SIPTU has warned the Dublin Airport Authority that it will not tolerate dividends being paid to the State before pay cuts imposed on members in 2010 are restored.

The warning comes in a letter to DAA Chief Executive Kevin Toland from SIPTU Aviation Sector Organiser Greg Ennis on Monday.

A spokesperson for the DAA said the payment of a dividend by the DAA is a matter in the first instance for the Board.

In a statement, the company said "Government policy is that dividends should be paid by its commercial semi-State companies by reference to their financial performance and profit level.

"Any queries about pay is an operational matter for the Company."

However, in his letter, Mr Ennis notes an article in the previous day's Sunday Independent claiming that the State airport authority will resume paying a dividend to the Government this year for the first time since the start of the recession.

Mr Ennis writes that in February 2010, temporary pay cuts ranging from 4.25% to 9% were imposed on staff, along with redundancies, cuts in overtime rates and sick pay, the elimination of a Christmas bonus, redeployments, and other "efficiencies".

He also reminds the DAA boss that staff did not receive the 6% pay rise due under the then national wage agreement, and new entrants were to be recruited on lower "market" rates of pay.

He said these measures had resulted in an annual surplus in projected savings since 2010 of €7.9 million.

They also helped to deliver group profits (before exceptional items and after tax) of around €290m over the same five year period.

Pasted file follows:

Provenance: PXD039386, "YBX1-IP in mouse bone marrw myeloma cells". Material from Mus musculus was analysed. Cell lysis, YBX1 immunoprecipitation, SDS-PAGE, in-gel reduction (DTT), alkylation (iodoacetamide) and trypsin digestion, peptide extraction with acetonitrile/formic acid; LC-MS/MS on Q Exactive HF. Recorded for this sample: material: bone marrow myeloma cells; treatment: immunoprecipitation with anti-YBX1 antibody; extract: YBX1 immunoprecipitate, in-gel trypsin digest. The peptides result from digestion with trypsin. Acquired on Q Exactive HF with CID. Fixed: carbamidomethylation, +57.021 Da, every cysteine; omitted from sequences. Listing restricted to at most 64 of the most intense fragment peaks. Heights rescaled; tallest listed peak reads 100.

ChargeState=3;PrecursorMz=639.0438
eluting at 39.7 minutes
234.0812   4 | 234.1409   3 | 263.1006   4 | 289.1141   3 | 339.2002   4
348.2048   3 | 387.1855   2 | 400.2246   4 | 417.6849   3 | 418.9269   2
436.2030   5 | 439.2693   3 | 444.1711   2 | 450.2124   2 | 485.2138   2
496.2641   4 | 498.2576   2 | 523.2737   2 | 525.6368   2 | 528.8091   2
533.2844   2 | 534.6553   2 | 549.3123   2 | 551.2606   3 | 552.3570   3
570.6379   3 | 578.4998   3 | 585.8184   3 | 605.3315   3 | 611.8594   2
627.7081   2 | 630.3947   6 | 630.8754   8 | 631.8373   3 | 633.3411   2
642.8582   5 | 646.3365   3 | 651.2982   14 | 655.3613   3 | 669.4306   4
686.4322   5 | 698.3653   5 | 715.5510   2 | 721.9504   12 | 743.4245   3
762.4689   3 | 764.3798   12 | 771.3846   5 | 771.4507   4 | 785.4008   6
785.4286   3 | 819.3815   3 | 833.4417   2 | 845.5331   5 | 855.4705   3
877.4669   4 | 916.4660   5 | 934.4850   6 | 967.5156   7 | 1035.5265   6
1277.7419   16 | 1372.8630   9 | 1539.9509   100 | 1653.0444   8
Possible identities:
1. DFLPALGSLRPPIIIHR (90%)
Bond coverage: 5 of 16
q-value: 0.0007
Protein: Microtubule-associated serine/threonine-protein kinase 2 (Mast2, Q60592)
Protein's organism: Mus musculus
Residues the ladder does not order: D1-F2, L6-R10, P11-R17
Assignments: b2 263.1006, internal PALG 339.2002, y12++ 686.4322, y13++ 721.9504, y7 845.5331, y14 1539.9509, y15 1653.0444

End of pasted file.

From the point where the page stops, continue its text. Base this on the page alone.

Given those circumstances, Mr Ennis accuses the DAA of "immorally" continuing to withhold restoration of the pay cuts.
 

He warns that current negotiations for a ‘New Model Agreement’ at the company could collapse if SIPTU does not receive assurances that a state dividend will not be paid before members receive confirmation that the temporary pay cuts are being restored.

Mr Ennis says SIPTU members cannot countenance a situation where they continue to subsidise what is now a highly profitable DAA,  and similarly a State, which by all accounts has returned the best economic growth across the European Union.

Sources at the DAA stressed that nothing had been decided about the payment of a dividend.

However, they noted that the National Aviation Policy states that aviation companies should pay a dividend to the state, as did the McCarthy "An Bord Snip Nua" report.

They added that dividends are normal in a company, and the State as a shareholder has every right to expect a dividend.

The sources said that with the DAA's improved credit rating, Standard and Poors expects it to pay a dividend.

They said the company had paid a State dividend for many years, though an exemption was put in place when passenger numbers fell by five million between 2008 and 2010 during the economic downturn.

The sources noted passenger numbers have returned to strong growth much quicker than was expected, with further growth expected this year.

They also said Chief Executive Kevin Toland has confirmed there is an agreement with the relevant trade unions on what will trigger restoration - and the company will honour its agreement in relation to that.

The last DAA dividend paid to the State was €19.4m in 2009.